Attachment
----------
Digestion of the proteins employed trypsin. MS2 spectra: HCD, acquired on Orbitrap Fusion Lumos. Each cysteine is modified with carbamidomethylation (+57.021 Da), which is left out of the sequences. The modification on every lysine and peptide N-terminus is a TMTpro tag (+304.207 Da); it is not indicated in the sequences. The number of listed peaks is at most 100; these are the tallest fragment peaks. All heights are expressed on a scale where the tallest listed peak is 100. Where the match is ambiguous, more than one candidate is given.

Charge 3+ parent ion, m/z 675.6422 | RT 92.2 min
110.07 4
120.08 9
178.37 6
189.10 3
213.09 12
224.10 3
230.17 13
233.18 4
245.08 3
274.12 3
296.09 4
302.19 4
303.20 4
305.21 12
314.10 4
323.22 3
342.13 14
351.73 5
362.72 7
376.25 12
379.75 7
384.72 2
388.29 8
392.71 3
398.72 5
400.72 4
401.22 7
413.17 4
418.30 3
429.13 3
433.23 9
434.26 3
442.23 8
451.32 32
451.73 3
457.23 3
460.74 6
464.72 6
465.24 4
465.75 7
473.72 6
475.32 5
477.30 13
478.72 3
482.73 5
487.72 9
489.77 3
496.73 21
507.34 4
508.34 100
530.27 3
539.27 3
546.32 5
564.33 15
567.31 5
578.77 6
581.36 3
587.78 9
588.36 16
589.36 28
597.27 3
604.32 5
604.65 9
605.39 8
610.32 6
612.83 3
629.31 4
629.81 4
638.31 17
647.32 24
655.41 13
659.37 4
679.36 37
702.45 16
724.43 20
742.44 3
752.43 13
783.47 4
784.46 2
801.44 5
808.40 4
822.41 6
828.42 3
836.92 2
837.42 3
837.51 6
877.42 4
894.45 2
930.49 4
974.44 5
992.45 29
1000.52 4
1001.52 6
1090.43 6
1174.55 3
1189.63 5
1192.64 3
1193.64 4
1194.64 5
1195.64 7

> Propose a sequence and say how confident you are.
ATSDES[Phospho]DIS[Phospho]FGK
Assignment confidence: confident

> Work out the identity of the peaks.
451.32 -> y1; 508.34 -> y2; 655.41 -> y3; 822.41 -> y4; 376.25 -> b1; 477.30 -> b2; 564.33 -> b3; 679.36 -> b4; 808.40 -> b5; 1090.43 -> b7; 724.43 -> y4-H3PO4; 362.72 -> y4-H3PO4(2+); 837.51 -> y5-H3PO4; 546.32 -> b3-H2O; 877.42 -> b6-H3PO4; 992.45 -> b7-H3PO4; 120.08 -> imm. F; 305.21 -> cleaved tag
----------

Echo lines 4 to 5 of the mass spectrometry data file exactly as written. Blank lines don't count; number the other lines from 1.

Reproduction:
120.08 9
178.37 6